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Phoenix Suns guard Steve Nash, right, of Canada,goes after San Antonio Spurs forward Robert Horry (5) in the fourth quarter of their second round playoff basketball game in San Antonio, Monday, May 14, 2007. Horry was ejected for the flagrant foul against Nash. The Suns won 104-98. (AP Photo/LM Otero)
Steve Nash has guided the Suns to three Western Conference finals appearances in seven seasons since returning in 2004, leading the franchise to a significant amount of success.

However, one thing he has never led them to is the NBA Finals, a fact that is not particularly easy for the two- time MVP to swallow.

"I hate to pin it on breaks, but we did have some bad breaks," Nash told Bill Simmons of ESPN's B.S. Report. "Every year something happened."

Nash said the biggest thing the team was missing was a defensive-minded center.

Still, some breaks wouldn't have hurt. Except for the one that did in 2005, but we'll get to that later.

Pointing to the 2007 playoffs, when the Suns lost to the Spurs in the Western Conference Semifinals, Nash talked about the suspensions that left Phoenix's front-line perilously thin in a crucial Game 5.

"We go home with a chance to go up 3-2, but Boris and Amare - who happened to be our only power forwards on the roster, and this is a roster that didn't really have a center - get suspended," he said. "We go home, have to play a very good Spurs team without any of our limited size or our frontcourt talent."

But, as every Suns fan knows, that was not the only bad break the Suns dealt with during the Nash era.

Whether it was Joe Johnson fracturing the orbital bone in his eye just before the Western Conference finals in 2005, or Stoudemire missing the playoffs because of a bum knee and Raja Bell coming up lame in the Western Conference finals in 2006, there always seemed to be something holding the Suns back.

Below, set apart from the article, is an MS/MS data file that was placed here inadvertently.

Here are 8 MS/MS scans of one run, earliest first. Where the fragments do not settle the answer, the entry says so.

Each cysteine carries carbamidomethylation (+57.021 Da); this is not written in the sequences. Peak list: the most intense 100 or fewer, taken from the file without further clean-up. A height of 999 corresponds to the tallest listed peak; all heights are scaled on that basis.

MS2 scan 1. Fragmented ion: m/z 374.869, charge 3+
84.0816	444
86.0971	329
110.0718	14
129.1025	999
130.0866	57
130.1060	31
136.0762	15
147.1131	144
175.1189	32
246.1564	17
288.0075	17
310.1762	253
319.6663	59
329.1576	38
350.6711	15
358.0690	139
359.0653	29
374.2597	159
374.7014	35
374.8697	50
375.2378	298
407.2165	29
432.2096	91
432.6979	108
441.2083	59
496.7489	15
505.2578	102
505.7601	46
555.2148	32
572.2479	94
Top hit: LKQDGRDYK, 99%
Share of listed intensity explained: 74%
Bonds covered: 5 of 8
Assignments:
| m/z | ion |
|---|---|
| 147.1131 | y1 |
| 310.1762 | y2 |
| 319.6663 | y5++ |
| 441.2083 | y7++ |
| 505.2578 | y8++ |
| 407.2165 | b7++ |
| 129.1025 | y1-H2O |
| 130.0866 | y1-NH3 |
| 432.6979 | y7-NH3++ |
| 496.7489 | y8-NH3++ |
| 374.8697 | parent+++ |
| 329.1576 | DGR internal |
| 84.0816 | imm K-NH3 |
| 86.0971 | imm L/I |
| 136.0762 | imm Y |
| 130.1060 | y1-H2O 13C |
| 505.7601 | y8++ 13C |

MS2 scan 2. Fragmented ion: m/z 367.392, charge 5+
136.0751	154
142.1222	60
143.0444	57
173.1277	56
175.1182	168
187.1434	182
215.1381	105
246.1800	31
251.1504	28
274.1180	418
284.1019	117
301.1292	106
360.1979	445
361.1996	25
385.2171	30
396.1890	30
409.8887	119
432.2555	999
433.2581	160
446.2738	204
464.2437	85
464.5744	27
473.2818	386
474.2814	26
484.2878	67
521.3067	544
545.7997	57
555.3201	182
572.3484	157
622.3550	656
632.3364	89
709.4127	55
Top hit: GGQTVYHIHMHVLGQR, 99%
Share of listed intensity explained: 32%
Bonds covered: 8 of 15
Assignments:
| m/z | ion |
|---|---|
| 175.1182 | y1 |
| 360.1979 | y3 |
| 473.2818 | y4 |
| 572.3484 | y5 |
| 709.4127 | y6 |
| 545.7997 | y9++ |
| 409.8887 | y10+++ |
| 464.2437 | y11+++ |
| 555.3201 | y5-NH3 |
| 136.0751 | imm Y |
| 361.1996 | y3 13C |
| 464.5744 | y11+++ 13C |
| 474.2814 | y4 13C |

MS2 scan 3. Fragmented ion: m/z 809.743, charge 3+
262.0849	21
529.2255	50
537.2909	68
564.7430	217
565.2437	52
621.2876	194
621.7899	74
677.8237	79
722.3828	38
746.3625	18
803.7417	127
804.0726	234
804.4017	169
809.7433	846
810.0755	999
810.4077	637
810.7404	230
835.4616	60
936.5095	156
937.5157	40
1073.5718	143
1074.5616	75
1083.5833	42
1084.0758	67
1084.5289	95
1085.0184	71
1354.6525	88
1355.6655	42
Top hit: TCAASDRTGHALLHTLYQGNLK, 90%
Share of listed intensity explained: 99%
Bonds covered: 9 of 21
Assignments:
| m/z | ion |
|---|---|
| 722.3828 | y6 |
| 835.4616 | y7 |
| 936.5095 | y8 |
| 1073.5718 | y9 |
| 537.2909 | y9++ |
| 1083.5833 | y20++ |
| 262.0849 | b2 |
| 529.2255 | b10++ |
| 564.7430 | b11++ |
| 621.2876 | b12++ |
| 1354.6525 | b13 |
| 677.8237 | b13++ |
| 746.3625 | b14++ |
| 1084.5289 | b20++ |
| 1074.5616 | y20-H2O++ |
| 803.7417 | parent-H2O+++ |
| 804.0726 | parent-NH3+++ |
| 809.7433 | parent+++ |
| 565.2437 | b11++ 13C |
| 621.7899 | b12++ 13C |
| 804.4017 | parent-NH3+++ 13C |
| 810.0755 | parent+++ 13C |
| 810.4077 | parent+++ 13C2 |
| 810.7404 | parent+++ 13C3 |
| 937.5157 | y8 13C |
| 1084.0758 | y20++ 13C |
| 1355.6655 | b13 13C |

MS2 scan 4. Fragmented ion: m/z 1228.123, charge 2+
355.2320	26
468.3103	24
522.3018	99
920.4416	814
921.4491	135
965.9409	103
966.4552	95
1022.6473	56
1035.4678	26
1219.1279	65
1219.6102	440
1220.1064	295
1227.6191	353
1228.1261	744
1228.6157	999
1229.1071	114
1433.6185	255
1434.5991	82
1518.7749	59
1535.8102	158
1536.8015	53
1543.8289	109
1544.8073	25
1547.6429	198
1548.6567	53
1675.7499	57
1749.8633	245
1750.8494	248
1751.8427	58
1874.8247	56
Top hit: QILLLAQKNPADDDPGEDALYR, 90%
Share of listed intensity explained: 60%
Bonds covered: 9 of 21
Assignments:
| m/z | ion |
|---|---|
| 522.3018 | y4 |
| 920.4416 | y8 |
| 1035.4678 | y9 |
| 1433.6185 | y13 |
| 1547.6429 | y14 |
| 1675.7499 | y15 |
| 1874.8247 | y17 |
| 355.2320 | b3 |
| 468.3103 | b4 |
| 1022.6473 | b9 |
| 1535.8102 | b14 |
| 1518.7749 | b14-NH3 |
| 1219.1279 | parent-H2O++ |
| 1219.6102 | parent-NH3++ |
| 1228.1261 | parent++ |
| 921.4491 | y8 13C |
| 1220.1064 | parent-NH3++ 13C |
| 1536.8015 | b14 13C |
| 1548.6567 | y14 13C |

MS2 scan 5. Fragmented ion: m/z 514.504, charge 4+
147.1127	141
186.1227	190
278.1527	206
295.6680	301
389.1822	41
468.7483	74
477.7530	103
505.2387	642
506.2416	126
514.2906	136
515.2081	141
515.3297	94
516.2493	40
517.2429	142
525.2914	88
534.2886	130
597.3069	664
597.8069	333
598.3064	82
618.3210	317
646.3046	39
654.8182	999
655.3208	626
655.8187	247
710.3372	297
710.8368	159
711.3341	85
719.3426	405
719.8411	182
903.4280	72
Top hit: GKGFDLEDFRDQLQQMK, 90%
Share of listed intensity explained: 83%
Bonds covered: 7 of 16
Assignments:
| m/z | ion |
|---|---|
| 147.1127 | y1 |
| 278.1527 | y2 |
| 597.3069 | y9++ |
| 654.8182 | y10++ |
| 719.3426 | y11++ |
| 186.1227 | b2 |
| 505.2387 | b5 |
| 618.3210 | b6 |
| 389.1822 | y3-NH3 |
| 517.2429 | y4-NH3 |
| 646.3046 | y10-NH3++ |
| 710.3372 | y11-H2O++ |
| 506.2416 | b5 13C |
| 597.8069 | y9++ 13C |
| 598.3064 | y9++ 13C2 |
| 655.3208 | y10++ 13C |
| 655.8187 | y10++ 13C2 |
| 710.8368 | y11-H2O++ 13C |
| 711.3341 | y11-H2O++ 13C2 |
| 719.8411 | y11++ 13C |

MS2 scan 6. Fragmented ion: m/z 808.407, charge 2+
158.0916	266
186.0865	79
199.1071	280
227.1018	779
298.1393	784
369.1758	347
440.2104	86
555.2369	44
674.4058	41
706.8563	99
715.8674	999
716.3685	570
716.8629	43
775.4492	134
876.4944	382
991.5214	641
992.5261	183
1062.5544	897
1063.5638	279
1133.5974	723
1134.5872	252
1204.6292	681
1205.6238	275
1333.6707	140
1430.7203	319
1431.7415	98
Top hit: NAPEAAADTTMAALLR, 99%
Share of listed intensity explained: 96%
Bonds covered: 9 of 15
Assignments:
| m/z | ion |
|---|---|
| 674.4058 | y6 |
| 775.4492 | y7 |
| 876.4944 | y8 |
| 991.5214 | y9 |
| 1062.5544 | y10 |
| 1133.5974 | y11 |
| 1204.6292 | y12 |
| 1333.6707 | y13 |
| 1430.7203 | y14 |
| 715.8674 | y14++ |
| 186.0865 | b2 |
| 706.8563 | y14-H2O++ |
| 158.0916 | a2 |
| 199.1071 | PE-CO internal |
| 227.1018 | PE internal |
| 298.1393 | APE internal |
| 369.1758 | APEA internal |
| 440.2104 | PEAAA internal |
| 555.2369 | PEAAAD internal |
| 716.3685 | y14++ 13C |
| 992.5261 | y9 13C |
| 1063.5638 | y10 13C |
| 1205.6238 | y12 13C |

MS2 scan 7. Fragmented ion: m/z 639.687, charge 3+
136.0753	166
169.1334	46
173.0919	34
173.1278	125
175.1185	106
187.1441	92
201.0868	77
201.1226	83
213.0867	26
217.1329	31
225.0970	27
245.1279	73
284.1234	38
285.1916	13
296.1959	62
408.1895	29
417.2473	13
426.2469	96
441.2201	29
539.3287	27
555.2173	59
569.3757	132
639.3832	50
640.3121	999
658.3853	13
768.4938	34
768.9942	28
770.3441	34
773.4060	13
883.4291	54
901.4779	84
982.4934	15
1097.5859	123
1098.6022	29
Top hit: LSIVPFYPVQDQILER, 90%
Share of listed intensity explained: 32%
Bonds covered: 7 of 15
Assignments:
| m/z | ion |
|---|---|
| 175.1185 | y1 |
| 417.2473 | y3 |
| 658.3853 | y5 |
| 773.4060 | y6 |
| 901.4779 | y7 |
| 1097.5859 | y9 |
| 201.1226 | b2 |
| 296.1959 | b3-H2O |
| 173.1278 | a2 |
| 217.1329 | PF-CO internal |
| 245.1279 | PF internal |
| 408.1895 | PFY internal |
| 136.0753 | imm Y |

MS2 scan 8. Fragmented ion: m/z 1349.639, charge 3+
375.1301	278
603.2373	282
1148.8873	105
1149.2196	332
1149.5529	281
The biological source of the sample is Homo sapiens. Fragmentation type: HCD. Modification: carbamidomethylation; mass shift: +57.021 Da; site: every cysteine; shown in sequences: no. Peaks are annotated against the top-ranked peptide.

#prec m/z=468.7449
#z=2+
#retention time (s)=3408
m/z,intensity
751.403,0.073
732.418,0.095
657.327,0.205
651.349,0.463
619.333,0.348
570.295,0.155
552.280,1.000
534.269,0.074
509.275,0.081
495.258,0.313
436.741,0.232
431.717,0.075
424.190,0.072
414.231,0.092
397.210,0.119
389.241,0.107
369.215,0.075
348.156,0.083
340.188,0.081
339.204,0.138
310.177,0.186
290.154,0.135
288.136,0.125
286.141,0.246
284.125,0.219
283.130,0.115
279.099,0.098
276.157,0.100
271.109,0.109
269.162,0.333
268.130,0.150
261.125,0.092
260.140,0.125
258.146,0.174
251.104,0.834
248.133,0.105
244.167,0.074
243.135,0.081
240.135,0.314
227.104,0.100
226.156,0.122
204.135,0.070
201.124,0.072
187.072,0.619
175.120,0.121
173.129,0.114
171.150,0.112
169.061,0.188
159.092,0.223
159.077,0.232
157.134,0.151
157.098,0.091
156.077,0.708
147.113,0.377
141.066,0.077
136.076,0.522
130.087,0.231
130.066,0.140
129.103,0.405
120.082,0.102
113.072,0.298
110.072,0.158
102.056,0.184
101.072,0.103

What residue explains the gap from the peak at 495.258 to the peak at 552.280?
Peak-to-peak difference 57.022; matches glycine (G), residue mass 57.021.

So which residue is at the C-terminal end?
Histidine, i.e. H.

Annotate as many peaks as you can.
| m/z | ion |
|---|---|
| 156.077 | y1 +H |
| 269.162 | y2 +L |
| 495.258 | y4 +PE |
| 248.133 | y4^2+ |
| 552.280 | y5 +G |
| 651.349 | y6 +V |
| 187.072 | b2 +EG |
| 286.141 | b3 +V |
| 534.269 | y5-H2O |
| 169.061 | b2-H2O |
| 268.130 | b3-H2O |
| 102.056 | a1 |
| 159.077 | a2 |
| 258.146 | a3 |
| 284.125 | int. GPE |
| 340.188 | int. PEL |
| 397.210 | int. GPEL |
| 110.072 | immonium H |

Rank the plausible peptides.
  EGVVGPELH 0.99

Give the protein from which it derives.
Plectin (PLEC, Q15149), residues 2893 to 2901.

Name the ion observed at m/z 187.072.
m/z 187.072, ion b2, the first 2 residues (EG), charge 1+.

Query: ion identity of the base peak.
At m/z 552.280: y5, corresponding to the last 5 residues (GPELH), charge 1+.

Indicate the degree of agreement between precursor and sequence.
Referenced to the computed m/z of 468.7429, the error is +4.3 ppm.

But it was that 2007 team that Nash thought was the Suns' best shot at winning that elusive title.

"You can't look back on that series and go ‘if the suspensions didn't happen we were through,' but we were also at an all-time high," Nash said. "Diaw was playing at an exceptional level, Amare was great. We had a nice team around the main guys."

And, possibly even more than just being talented enough to win, the team was ready to finally slay the dragon that was the San Antonio Spurs.

"It was a team with a lot of belief - a lot of kind of, we'd gotten our heads chopped off for a couple years in a row, and we were kind of poised to kind of chop someone's head off," Nash said.

At the end of Game 4, which the Suns won in San Antonio 104-98, it seemed like it might just happen. But then Nash took a hip-check from Robert Horry, Stoudemire and Diaw left the bench and the rest, as they say, was history.

Amazingly, things got maybe even more painful the next season, where the Suns choked away a Game-1 win in San Antonio, which saw Tim Duncan hit a clutch three-pointer. Yes, Tim Duncan, clutch three-pointer.

"We had that game won so many times," Nash said, noting the back and forth nature of the game. "And then Tim hit the shot, and I was just like, unbelievable.

"And then that was it, we lost all momentum, all belief."

The Suns made it back to the Western Conference finals in 2010, only to see a furious rally in Los Angeles end when a Kobe Bryant airball turned into a Ron Artest lay-in at the buzzer in Game 5. The Suns lost Game 6 - and the series - a couple days later.

The Phoenix Suns won an average of 55 games per year during Steve Nash's first six seasons since signing with the team in the summer of 2004, reaching the Western Conference finals three times and being a title contender on an annual basis.

But, whether it was due to poor roster construction, running into better teams or just bad breaks, the Suns never reached the NBA Finals.

And that, unfair as it may be, is how people ultimately judge an era.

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